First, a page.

Good news for the conspiracist wing of the Colorado Republican party: both candidates currently vying to replace Congressman Ken Buck as state GOP chair believe Denver-based Dominion Voting may have been responsible for election fraud, both in Colorado and across the nation.

Former Secretary of State Scott Gessler and current Colorado Republican Party Vice Chair Kristi Burton Brown spoke at a meeting of the Arapahoe County Tea Party Jan. 12.

Gessler said he believes the presidential election was stolen, while Burton agreed that the party needs to “go on attack” against Dominion Voting. The pair shared similar views not only on election fraud but on their party’s internal rifts and its messaging and communications failures.

It’s their support of the conspiracy theories seen as largely responsible for the violent insurrection attempt the U. S. Capitol, though, that should please the far-right members of their party, whose votes the two candidates are trying to court.

Many Republicans are furious at Buck for supporting several of his party’s county clerks in asserting that the 2020 election ran fairly and without fraud.

“I think it’s so important for us to understand that our votes are not being manipulated,” Buck concluded on a Dec. 2 GOP panel that featured clerks from Montrose, El Paso and Weld counties.

Aspiring chairs Brown and Gessler beg to differ. They expressed these and other opinions to members of the Arapahoe Tea Party, one of the oldest Tea Party groups in the state, convened by radio host Randy Corporon, who also serves as the Republican National Committeeman from Colorado. In a wide-ranging discussion that took place in a small Aurora office building conference room, none of the visible participants wore masks.

Brown Wants GOP to “Attack” Dominion Voting

Brown first addressed the Dominion conspiracy by agreeing with an audience member who added the company to a list of Democratic targets.

“We have to go on the attack against Polis,” Brown began. “Against Griswold, against Weiser, against Bennet and against Dave Young. We should lay the groundwork–“

“And Dominion!” someone interjected.

Absolutely, yes,” Brown concurred.

The Vice Chair of the Colorado Republicans later used Dominion to set herself apart from the man she hopes to replace, Chairman Ken Buck.

“He and I did differ on the state party’s stand on how to handle election integrity. And Ken knows this. I believe the state party should have joined our county parties in Jefferson and Boulder who called for forensic audits of the Dominion voting machines. That would not have hurt us to ask for that. We should have asked for that. We should have stood by our counties.

Those two county chairmen are very skilled, know what they’re talking about when it comes to election integrity. They have a lot of people on the ground. They’ve done it for years. They know what they’re talking about. And they were right to request a forensic audit.”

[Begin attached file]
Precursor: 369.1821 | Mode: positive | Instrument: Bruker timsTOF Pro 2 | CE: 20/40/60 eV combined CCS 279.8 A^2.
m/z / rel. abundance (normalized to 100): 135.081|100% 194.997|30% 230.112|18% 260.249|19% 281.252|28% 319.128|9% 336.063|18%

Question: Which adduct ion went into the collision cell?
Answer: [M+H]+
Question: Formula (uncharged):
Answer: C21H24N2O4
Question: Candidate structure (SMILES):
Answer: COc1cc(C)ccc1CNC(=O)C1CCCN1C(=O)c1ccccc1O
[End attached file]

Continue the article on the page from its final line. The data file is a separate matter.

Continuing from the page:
In a story first reported by the Colorado Times Recorder, JeffCo GOP chair Denise Mund announced her party wouldn’t “certify” the county results without an audit of the Dominion software code used to administer the election–even though parties don’t certify results, election boards do. Mund’s arguments were based on the already-debunked conspiracy theory that Dominion Voting Systems switched votes from Trump to Biden. The Boulder GOP chair’s objections were less specific and more of a tradition. Republicans in Boulder have refused to certify election results no fewer than eight times in the past ten years.

Brown wouldn’t specify what if any fraud she believes to have occurred, noting that she didn’t want to speak with a camera in the room.

“However, there’s a lot I actually can’t say, especially because this is being recorded, haha,” Brown told the Republicans at the gathering. “But there are absolutely plans in the works to ensure that the state party focuses on election integrity and works with the chairs who know what they’re talking about, spreads their knowledge and ability to focus on election integrity and find any fraud that exists around the state. These chairmen who are very skilled at that, want to spread their program around the state to help other counties know how to catch fraud when it happens because if we caught it sooner, in many instances, we’d be able to challenge it. That’s a huge issue… And then there’s a lot of behind the scenes work we can do to figure out what really went on and pursue the idea of forensic audits. Again, I think that work needs to be behind the scenes and I’d be happy to talk about in personal conversation.”

Gessler: Election “Probably Stolen”

Scott Gessler who served as Colorado’s Secretary of State from 2011 to 2015, was even more blunt in his assessment that Democrats were likely responsible for stealing the White House from President Trump.

“And I do think that this election, if we have a full investigation, was probably stolen from from our president,” Gessler said at the meeting. “I will just come right out and say that. And I’ve seen some of those skunk works, OK? I’ve seen some of the crap that those Democrats have pulled and we have to be prepared for that, Colorado, because we have a left wing progressive Democrat who runs around talking about how Colorado’s the gold standard- which I built, by the way. But she is ruining it. And we can easily become Nevada or Pennsylvania or Wisconsin, where elections are regularly stolen and were stolen this cycle.”